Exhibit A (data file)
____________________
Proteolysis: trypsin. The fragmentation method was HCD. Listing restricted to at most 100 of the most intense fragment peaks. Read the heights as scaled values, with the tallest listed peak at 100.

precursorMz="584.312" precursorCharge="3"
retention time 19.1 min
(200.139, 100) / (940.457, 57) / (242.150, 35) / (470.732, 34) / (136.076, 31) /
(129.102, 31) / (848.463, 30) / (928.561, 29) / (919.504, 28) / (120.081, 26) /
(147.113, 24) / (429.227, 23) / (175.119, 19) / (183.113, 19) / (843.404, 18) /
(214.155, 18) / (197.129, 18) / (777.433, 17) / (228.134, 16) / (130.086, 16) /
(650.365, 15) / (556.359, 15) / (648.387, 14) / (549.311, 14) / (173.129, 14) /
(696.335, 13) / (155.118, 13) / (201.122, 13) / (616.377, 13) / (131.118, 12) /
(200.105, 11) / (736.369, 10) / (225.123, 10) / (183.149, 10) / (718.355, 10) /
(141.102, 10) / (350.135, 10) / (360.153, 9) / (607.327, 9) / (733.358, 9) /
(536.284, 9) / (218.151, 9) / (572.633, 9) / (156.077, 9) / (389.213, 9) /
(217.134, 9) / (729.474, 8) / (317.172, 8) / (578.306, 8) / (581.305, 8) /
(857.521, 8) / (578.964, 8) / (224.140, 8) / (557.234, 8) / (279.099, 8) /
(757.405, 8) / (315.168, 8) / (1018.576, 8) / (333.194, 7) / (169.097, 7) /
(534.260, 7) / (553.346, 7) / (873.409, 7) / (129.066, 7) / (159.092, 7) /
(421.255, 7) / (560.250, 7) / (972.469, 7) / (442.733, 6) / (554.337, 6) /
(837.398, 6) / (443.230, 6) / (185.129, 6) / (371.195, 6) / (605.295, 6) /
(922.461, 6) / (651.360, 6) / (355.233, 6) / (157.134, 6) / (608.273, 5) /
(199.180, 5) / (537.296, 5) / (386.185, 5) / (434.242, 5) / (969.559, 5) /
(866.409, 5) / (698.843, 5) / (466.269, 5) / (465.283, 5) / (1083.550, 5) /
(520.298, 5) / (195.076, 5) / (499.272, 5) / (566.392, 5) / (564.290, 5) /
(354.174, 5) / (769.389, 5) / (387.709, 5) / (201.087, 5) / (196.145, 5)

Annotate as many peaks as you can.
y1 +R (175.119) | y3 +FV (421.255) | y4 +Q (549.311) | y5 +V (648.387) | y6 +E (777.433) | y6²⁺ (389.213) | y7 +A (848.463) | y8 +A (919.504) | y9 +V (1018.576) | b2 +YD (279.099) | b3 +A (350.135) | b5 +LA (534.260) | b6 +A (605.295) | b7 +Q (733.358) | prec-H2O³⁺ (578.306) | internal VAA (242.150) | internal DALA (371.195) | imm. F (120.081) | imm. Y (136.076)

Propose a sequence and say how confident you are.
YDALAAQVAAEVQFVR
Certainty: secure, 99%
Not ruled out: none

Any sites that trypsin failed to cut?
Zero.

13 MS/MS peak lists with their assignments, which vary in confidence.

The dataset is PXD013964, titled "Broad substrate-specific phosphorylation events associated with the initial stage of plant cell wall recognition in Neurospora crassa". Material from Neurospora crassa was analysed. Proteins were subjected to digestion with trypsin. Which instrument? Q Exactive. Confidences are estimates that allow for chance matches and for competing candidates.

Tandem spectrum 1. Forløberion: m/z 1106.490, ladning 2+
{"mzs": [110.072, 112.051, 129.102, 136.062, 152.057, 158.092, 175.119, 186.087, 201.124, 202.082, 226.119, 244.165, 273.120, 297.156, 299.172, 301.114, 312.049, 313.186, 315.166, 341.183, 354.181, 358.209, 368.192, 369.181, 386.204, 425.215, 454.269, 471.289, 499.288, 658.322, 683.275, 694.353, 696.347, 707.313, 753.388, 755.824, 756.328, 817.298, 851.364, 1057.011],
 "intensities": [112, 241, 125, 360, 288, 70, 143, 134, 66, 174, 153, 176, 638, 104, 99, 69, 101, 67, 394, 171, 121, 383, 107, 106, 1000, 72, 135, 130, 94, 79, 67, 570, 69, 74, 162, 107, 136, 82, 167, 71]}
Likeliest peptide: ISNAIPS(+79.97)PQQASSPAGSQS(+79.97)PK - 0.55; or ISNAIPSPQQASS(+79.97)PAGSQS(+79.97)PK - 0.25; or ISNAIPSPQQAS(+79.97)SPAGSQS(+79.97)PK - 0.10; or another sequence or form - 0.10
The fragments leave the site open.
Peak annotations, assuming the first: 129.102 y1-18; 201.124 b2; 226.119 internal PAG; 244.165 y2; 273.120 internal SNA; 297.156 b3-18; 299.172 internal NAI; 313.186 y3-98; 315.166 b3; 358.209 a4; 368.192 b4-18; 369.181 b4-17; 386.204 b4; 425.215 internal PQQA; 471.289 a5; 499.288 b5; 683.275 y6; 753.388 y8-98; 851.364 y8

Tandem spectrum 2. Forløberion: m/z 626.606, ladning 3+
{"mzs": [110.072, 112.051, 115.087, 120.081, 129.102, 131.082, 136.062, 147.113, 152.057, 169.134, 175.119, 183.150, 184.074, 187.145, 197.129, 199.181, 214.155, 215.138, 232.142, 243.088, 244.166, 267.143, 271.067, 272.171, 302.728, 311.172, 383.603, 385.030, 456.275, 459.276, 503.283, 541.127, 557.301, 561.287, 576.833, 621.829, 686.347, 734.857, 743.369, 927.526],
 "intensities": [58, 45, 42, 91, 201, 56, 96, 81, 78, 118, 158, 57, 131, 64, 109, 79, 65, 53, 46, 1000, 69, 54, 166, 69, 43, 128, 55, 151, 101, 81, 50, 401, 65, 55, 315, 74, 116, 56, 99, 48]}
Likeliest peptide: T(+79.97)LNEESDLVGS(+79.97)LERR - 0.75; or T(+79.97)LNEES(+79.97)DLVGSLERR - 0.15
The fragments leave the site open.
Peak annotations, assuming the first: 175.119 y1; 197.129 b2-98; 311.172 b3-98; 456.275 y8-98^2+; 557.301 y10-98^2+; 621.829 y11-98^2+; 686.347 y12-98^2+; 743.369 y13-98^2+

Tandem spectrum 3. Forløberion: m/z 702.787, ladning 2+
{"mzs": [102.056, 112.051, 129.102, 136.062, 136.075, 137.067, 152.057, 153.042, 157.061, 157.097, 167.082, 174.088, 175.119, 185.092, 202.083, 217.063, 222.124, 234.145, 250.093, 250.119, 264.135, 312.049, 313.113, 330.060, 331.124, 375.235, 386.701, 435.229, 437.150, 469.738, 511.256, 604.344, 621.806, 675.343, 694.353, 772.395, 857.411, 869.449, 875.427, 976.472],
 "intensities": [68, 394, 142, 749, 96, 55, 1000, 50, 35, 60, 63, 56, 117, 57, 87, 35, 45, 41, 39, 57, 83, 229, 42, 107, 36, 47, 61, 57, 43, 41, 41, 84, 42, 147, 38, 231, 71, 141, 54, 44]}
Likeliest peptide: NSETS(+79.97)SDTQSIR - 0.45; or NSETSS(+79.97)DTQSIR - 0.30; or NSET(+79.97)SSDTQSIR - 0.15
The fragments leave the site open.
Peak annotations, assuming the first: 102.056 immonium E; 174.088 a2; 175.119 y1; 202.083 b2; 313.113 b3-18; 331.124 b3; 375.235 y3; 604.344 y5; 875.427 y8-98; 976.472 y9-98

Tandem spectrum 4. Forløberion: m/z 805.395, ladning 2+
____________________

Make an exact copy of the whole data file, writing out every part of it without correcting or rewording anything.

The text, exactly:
Proteolysis: trypsin. The fragmentation method was HCD. Listing restricted to at most 100 of the most intense fragment peaks. Read the heights as scaled values, with the tallest listed peak at 100.

precursorMz="584.312" precursorCharge="3"
retention time 19.1 min
(200.139, 100) / (940.457, 57) / (242.150, 35) / (470.732, 34) / (136.076, 31) /
(129.102, 31) / (848.463, 30) / (928.561, 29) / (919.504, 28) / (120.081, 26) /
(147.113, 24) / (429.227, 23) / (175.119, 19) / (183.113, 19) / (843.404, 18) /
(214.155, 18) / (197.129, 18) / (777.433, 17) / (228.134, 16) / (130.086, 16) /
(650.365, 15) / (556.359, 15) / (648.387, 14) / (549.311, 14) / (173.129, 14) /
(696.335, 13) / (155.118, 13) / (201.122, 13) / (616.377, 13) / (131.118, 12) /
(200.105, 11) / (736.369, 10) / (225.123, 10) / (183.149, 10) / (718.355, 10) /
(141.102, 10) / (350.135, 10) / (360.153, 9) / (607.327, 9) / (733.358, 9) /
(536.284, 9) / (218.151, 9) / (572.633, 9) / (156.077, 9) / (389.213, 9) /
(217.134, 9) / (729.474, 8) / (317.172, 8) / (578.306, 8) / (581.305, 8) /
(857.521, 8) / (578.964, 8) / (224.140, 8) / (557.234, 8) / (279.099, 8) /
(757.405, 8) / (315.168, 8) / (1018.576, 8) / (333.194, 7) / (169.097, 7) /
(534.260, 7) / (553.346, 7) / (873.409, 7) / (129.066, 7) / (159.092, 7) /
(421.255, 7) / (560.250, 7) / (972.469, 7) / (442.733, 6) / (554.337, 6) /
(837.398, 6) / (443.230, 6) / (185.129, 6) / (371.195, 6) / (605.295, 6) /
(922.461, 6) / (651.360, 6) / (355.233, 6) / (157.134, 6) / (608.273, 5) /
(199.180, 5) / (537.296, 5) / (386.185, 5) / (434.242, 5) / (969.559, 5) /
(866.409, 5) / (698.843, 5) / (466.269, 5) / (465.283, 5) / (1083.550, 5) /
(520.298, 5) / (195.076, 5) / (499.272, 5) / (566.392, 5) / (564.290, 5) /
(354.174, 5) / (769.389, 5) / (387.709, 5) / (201.087, 5) / (196.145, 5)

Annotate as many peaks as you can.
y1 +R (175.119) | y3 +FV (421.255) | y4 +Q (549.311) | y5 +V (648.387) | y6 +E (777.433) | y6²⁺ (389.213) | y7 +A (848.463) | y8 +A (919.504) | y9 +V (1018.576) | b2 +YD (279.099) | b3 +A (350.135) | b5 +LA (534.260) | b6 +A (605.295) | b7 +Q (733.358) | prec-H2O³⁺ (578.306) | internal VAA (242.150) | internal DALA (371.195) | imm. F (120.081) | imm. Y (136.076)

Propose a sequence and say how confident you are.
YDALAAQVAAEVQFVR
Certainty: secure, 99%
Not ruled out: none

Any sites that trypsin failed to cut?
Zero.

13 MS/MS peak lists with their assignments, which vary in confidence.

The dataset is PXD013964, titled "Broad substrate-specific phosphorylation events associated with the initial stage of plant cell wall recognition in Neurospora crassa". Material from Neurospora crassa was analysed. Proteins were subjected to digestion with trypsin. Which instrument? Q Exactive. Confidences are estimates that allow for chance matches and for competing candidates.

Tandem spectrum 1. Forløberion: m/z 1106.490, ladning 2+
{"mzs": [110.072, 112.051, 129.102, 136.062, 152.057, 158.092, 175.119, 186.087, 201.124, 202.082, 226.119, 244.165, 273.120, 297.156, 299.172, 301.114, 312.049, 313.186, 315.166, 341.183, 354.181, 358.209, 368.192, 369.181, 386.204, 425.215, 454.269, 471.289, 499.288, 658.322, 683.275, 694.353, 696.347, 707.313, 753.388, 755.824, 756.328, 817.298, 851.364, 1057.011],
 "intensities": [112, 241, 125, 360, 288, 70, 143, 134, 66, 174, 153, 176, 638, 104, 99, 69, 101, 67, 394, 171, 121, 383, 107, 106, 1000, 72, 135, 130, 94, 79, 67, 570, 69, 74, 162, 107, 136, 82, 167, 71]}
Likeliest peptide: ISNAIPS(+79.97)PQQASSPAGSQS(+79.97)PK - 0.55; or ISNAIPSPQQASS(+79.97)PAGSQS(+79.97)PK - 0.25; or ISNAIPSPQQAS(+79.97)SPAGSQS(+79.97)PK - 0.10; or another sequence or form - 0.10
The fragments leave the site open.
Peak annotations, assuming the first: 129.102 y1-18; 201.124 b2; 226.119 internal PAG; 244.165 y2; 273.120 internal SNA; 297.156 b3-18; 299.172 internal NAI; 313.186 y3-98; 315.166 b3; 358.209 a4; 368.192 b4-18; 369.181 b4-17; 386.204 b4; 425.215 internal PQQA; 471.289 a5; 499.288 b5; 683.275 y6; 753.388 y8-98; 851.364 y8

Tandem spectrum 2. Forløberion: m/z 626.606, ladning 3+
{"mzs": [110.072, 112.051, 115.087, 120.081, 129.102, 131.082, 136.062, 147.113, 152.057, 169.134, 175.119, 183.150, 184.074, 187.145, 197.129, 199.181, 214.155, 215.138, 232.142, 243.088, 244.166, 267.143, 271.067, 272.171, 302.728, 311.172, 383.603, 385.030, 456.275, 459.276, 503.283, 541.127, 557.301, 561.287, 576.833, 621.829, 686.347, 734.857, 743.369, 927.526],
 "intensities": [58, 45, 42, 91, 201, 56, 96, 81, 78, 118, 158, 57, 131, 64, 109, 79, 65, 53, 46, 1000, 69, 54, 166, 69, 43, 128, 55, 151, 101, 81, 50, 401, 65, 55, 315, 74, 116, 56, 99, 48]}
Likeliest peptide: T(+79.97)LNEESDLVGS(+79.97)LERR - 0.75; or T(+79.97)LNEES(+79.97)DLVGSLERR - 0.15
The fragments leave the site open.
Peak annotations, assuming the first: 175.119 y1; 197.129 b2-98; 311.172 b3-98; 456.275 y8-98^2+; 557.301 y10-98^2+; 621.829 y11-98^2+; 686.347 y12-98^2+; 743.369 y13-98^2+

Tandem spectrum 3. Forløberion: m/z 702.787, ladning 2+
{"mzs": [102.056, 112.051, 129.102, 136.062, 136.075, 137.067, 152.057, 153.042, 157.061, 157.097, 167.082, 174.088, 175.119, 185.092, 202.083, 217.063, 222.124, 234.145, 250.093, 250.119, 264.135, 312.049, 313.113, 330.060, 331.124, 375.235, 386.701, 435.229, 437.150, 469.738, 511.256, 604.344, 621.806, 675.343, 694.353, 772.395, 857.411, 869.449, 875.427, 976.472],
 "intensities": [68, 394, 142, 749, 96, 55, 1000, 50, 35, 60, 63, 56, 117, 57, 87, 35, 45, 41, 39, 57, 83, 229, 42, 107, 36, 47, 61, 57, 43, 41, 41, 84, 42, 147, 38, 231, 71, 141, 54, 44]}
Likeliest peptide: NSETS(+79.97)SDTQSIR - 0.45; or NSETSS(+79.97)DTQSIR - 0.30; or NSET(+79.97)SSDTQSIR - 0.15
The fragments leave the site open.
Peak annotations, assuming the first: 102.056 immonium E; 174.088 a2; 175.119 y1; 202.083 b2; 313.113 b3-18; 331.124 b3; 375.235 y3; 604.344 y5; 875.427 y8-98; 976.472 y9-98

Tandem spectrum 4. Forløberion: m/z 805.395, ladning 2+